Ant Financial Defends MoneyGram Acquisition By Going Offensive On Rival Euronet

Ant Financial Services Group issued a long statement today defending its US$880 million deal to acquire U.S. money transfer company MoneyGram International Inc., after American payment firm Euronet Worldwide Inc. made a higher offer last month.

"In the four weeks since launching a hostile bid to break up Ant Financial’s agreed-upon merger with MoneyGram, Euronet has conducted broad-based political attacks in Washington against Ant Financial Services Group and the integrity of MoneyGram’s business and data security practices in an attempt to stop a compelling transaction involving a core competitor," Doug Feagin, president of Ant Financial International, said in a statement.

It appears that the Chinese Internet financial services giant does not plan to increase its price, and is trying everything it can to complete the transaction without having to spend more. NASDAQ-listed Euronet made a proposal a month ago to acquire MoneyGram for US$15.20 apiece in cash, valuing the company at more than US$1 billion. Ant Financial and MoneyGram agreed to a deal in January at a price of US$13.25 apiece.

Ant Financial went offensive by saying that Euronet’s hostile bid for MoneyGram does nothing to advance American interests, because Euronet’s operations are primarily in Eastern Europe where the company was founded and is still heavily concentrated. Over 85% of Euronet’s assets are outside of the U.S.

Ant Financial also pointed out that Euronet has just 150 employees in its U.S. headquarters, according to the Kansas City Business Journal. Nearly all of Euronet’s servers and data centers where its customer information resides are located outside of the U.S., with two only data facilities in the U.S.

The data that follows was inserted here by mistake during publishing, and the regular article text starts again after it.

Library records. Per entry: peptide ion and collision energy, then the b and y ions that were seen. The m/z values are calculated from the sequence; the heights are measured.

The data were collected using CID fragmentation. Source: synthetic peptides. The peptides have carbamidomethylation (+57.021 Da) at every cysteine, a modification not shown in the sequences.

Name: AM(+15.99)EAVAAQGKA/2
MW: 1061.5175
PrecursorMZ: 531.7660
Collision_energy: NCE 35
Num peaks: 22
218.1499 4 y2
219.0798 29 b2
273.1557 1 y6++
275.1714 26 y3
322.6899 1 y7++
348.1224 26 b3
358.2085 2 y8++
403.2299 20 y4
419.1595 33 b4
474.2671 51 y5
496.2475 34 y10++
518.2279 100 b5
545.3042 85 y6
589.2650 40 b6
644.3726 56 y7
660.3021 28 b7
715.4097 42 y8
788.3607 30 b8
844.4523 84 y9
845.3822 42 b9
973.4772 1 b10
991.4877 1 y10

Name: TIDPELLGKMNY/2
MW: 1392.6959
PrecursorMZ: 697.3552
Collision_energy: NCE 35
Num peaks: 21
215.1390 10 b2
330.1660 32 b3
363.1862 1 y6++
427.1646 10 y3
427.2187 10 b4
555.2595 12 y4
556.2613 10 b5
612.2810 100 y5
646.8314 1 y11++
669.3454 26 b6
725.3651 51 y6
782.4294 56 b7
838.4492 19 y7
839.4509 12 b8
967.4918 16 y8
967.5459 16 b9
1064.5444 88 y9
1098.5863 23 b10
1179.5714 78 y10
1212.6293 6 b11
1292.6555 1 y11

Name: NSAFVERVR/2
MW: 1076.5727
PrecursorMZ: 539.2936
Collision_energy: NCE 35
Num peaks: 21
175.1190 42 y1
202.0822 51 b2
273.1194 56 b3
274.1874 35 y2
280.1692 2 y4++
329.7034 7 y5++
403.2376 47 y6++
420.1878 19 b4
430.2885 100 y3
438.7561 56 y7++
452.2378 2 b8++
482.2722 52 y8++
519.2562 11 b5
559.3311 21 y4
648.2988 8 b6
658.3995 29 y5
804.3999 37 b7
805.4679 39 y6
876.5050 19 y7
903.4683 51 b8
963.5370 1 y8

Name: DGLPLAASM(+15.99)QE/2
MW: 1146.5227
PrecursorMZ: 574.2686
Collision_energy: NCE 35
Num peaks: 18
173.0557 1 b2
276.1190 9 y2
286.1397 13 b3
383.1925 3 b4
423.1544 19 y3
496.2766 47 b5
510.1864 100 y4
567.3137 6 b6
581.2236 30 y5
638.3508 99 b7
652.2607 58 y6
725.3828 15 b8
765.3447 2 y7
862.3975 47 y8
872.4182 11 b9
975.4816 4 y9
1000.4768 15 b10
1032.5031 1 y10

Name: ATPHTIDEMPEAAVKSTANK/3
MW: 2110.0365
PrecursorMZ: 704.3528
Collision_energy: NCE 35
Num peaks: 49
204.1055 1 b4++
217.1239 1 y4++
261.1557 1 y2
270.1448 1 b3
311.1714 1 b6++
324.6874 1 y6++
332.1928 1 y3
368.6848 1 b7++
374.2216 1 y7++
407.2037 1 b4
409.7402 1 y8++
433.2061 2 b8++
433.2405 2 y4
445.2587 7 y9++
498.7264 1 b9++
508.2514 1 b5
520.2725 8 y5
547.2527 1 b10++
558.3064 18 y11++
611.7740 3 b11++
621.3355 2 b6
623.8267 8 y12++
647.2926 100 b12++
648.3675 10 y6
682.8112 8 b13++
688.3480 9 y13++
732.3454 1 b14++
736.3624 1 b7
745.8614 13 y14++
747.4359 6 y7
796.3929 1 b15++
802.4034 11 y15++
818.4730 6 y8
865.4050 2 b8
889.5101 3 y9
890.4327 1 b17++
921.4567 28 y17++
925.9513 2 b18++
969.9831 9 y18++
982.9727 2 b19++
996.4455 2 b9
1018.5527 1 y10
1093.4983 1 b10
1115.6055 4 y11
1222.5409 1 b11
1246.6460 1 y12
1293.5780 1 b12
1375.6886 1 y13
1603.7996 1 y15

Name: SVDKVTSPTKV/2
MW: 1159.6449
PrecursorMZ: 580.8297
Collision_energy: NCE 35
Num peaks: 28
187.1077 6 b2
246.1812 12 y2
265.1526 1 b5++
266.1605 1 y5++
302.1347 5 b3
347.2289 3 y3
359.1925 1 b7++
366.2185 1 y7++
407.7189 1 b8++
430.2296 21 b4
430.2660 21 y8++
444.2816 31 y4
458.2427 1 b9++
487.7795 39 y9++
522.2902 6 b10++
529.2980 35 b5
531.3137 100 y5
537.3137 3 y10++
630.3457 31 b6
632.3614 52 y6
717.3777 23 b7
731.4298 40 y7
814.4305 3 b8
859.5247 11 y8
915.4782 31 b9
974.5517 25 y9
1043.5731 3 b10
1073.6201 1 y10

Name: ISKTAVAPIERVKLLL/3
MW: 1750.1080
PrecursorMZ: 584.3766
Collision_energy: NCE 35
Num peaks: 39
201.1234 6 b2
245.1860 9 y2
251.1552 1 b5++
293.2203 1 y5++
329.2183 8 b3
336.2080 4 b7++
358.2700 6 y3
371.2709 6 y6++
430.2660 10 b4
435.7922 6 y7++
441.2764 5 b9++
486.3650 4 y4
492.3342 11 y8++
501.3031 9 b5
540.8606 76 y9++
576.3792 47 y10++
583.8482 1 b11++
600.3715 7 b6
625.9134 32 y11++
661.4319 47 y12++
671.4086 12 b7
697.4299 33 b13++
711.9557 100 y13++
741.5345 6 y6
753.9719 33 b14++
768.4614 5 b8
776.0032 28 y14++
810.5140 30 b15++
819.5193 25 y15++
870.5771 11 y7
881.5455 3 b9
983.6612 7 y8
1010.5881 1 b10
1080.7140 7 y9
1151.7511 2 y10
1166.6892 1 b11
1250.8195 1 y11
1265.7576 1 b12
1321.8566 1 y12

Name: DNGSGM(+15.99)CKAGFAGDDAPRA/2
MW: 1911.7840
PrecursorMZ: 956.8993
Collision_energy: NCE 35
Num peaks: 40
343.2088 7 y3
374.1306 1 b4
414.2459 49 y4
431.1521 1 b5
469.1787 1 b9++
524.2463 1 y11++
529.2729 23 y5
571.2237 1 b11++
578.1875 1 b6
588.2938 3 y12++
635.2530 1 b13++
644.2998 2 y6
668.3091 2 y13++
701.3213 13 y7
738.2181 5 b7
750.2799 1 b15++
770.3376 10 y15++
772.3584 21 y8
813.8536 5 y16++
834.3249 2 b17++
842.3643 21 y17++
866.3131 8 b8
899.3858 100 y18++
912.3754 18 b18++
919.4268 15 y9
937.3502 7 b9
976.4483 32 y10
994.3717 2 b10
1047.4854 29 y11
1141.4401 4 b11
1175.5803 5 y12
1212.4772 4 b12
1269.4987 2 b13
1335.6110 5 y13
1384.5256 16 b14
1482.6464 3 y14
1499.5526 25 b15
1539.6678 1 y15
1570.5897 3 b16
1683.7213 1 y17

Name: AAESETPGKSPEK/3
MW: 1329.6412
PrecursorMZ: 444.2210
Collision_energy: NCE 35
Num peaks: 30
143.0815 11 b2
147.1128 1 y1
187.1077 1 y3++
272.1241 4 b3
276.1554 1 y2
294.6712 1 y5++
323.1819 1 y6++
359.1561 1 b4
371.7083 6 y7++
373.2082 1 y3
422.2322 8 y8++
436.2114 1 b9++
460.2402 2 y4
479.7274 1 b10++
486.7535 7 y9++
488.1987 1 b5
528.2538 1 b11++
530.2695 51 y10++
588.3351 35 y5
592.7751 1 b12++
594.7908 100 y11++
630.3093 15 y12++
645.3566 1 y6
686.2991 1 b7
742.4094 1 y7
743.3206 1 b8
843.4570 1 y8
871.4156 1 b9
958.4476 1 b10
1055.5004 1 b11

Euronet was recently fined millions of dollars by regulators for a massive data breach that exposed more than two million credit card accounts. It derives only 28% of its revenue in the U.S. and pays virtually no tax in the U.S., according to its annual report to shareholders. The Dallas, Texas-based Euronet has told investors it plans to cut US$60 million in costs if it acquires MoneyGram, which would inevitably impact U.S. facilities and employment, leading to significant U.S. job cuts, Ant Financial added.

On the contrary, MoneyGram will continue to independently operate all its data systems if it was acquired by Ant Financial, which will not have access to any U.S. customer data.

Additionally, the entire Texas-based MoneyGram management team and all of its employees in the U.S., including the data security team, will remain in place at MoneyGram, Ant Financial said.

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Nina Xiang is the co-founder and managing editor overseeing editorial content and product development at CMN. Before founding CMN in 2011, Nina worked at BusinessWeek magazine in Beijing and Institutional Investor magazine in New York, writing about business and financial services. While in New York, she also served as part-time correspondent for Shanghai's financial television channel, China Business Network, as well as China Radio International, China's national English-language radio network.